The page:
Worries are always unfounded
It’s only been a quarter since I reviewed Synchrony Financial (NYSE: SYF) but it was difficult for the stock. It traded down 20% from $40 to around $32. The performance of the action is completely does not match the company’s performance, where purchase volume and loan balances have both grown faster than inflation over the past 4 quarters.
Synchrony added or renewed 25 map programs this quarter, more than making up for the loss of the BP (BP) and Gap (GPS) map programs.
When calling the results, management noted that the client was still spending. Their data shows that 2/3 of consumers still have some or all of their stimulus payments from last year remaining. Inflation forces consumers to shift their spending from discretionary to non-discretionary categories, but does not reduce overall spending. Credit quality remains good, with no increase in delinquencies and write-offs, although the company expects them to increase in the second half.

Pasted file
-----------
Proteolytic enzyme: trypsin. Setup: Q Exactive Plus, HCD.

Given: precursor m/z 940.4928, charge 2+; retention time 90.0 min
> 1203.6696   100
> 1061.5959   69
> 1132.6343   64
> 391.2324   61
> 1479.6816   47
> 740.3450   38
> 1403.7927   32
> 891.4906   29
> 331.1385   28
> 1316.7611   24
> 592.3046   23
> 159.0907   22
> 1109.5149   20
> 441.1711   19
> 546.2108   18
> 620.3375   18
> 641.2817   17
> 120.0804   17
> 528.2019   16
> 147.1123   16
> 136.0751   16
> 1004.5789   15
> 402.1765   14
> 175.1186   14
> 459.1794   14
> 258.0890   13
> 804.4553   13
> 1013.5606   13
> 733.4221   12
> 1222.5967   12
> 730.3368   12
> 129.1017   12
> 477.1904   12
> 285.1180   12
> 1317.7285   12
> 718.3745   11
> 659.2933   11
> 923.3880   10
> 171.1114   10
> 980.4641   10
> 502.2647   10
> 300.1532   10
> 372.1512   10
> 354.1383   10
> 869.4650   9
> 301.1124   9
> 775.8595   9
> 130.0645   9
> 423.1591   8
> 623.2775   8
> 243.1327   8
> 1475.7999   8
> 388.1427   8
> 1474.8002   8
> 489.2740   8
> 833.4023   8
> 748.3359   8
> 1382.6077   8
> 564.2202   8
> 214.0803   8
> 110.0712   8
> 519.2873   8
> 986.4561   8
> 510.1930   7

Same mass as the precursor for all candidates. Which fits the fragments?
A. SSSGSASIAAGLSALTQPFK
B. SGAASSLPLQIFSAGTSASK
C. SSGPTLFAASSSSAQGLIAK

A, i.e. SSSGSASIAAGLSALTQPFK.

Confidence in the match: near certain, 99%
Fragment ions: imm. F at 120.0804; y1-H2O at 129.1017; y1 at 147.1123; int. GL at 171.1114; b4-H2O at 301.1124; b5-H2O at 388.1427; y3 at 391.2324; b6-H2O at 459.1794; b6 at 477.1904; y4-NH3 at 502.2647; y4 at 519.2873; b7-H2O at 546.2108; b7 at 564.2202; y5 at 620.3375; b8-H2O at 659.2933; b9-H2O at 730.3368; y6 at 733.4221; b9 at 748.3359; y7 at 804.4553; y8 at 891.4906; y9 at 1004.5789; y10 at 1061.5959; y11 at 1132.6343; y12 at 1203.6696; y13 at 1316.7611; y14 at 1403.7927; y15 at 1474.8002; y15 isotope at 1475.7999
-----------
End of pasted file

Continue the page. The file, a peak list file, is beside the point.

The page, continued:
If charges increase, Synchrony is partially covered by the terms of their retailer sharing agreements, which give less money back to card partners in this case.
Although Synchrony expects charges to increase to around 3.5% of loans in the second half, the strong first half performance brings the average forecast for the full year down to 3.15%. The bank also guided the RSA forecast down the range to 5.25% of lending. Synchrony also maintains the line on expenses, with no upward revision of forecasts despite inflation.